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SalDoce Fine Foods Discusses the Economic Effects of COVID-19 in The Australian

SalDoce Fine Foods was featured in an article in The Australiandiscussing the economic effects of the COVID-19 stretching beyond exports to China. SalDoce exports to international markets like the Middle East, UAE, and Indonesia.

Cristina Talacko, the director of the company, advises to take an objective approach and spread messages that encourage everyone to go back to "business as usual" with the right set of precautionary measures. SalDoce Fine Foods, along with other Australian business are looking forward to some normality.

See short snippet of the article below:

“We don’t export to China, but our buyers are drying up in the Middle East, UAE and Indonesia,” says Cristina Talacko, whose Sydney-based premium food business, SalDoce Fine Foods, has been hit by the fear gripping global markets.
While the focus of the COVID-19 fallout has been on China, education, tourism and the preparedness of the health sector, it seems no pockets of Australian businesses are immune to the economic shock.
“In all of these countries people are being told to stay home, so mostly people shop online. Our products are in-store products so we’re missing out,” Talacko says. “The largest supermarket in Hong Kong has stopped buying from us.”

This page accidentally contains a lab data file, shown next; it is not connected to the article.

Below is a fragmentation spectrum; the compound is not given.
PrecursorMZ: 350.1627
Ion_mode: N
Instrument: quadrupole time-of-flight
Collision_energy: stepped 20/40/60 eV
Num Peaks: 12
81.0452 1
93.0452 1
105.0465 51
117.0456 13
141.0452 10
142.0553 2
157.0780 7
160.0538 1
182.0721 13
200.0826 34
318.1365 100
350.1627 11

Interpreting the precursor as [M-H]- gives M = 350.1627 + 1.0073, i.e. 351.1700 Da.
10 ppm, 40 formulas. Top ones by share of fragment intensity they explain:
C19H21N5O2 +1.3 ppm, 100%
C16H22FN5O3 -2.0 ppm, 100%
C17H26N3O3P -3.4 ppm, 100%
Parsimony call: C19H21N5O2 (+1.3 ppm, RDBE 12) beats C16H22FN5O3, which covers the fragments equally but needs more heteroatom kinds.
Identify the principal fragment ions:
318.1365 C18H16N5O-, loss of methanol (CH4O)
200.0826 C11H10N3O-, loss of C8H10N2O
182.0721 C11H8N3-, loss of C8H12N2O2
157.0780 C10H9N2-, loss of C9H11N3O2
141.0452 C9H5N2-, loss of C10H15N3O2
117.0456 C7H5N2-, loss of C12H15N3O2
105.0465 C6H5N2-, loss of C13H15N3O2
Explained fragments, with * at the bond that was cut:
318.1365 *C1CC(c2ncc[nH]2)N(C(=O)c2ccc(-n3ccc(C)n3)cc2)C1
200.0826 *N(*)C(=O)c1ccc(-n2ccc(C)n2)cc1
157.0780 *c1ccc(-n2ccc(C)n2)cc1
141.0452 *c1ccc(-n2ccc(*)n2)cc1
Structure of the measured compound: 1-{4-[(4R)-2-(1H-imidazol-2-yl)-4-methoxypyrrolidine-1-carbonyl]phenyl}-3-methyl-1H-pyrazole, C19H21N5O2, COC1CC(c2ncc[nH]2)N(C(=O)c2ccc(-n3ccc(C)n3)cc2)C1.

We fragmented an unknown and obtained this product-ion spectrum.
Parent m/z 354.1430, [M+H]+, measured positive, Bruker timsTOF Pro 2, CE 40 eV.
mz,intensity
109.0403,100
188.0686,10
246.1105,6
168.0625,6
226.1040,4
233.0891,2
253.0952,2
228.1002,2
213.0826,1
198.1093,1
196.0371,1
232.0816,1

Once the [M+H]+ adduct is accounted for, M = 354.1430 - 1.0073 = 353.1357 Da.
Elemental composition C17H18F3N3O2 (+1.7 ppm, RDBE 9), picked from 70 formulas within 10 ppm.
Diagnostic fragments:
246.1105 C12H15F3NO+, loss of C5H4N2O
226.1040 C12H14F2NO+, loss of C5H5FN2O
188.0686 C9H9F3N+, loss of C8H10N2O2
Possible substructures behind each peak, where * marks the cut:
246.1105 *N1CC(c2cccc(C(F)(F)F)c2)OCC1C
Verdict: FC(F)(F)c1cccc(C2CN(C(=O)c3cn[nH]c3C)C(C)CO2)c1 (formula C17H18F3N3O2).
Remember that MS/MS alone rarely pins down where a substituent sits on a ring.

SalDoce Fine Foods, which makes protein power shakes and a mix of vegan and gluten-free ­premium food products, exports about 40 per cent of its output and indirectly employs about 100 ­people.
It’s household consumption and the confidence that sustains it, here and abroad, that ultimately drive demand for Talacko’s ­products. Bolstering confidence at home is the immediate task for the Morrison government, now faced with another economic and human challenge so soon after the summer bushfires.
As households and businesses await the details of the full ­stimulus package, expected to be released by Josh Frydenberg on Thursday, a key consumer confid­ence gauge has tumbled. Westpac’s closely watched consumer sentiment report fell by 4 per cent in March, to the lowest level since late 2014.

Read the rest of the article here:

cristina talacko the australian editorial yesyoucan saldoce fine foods covid pandemic export economy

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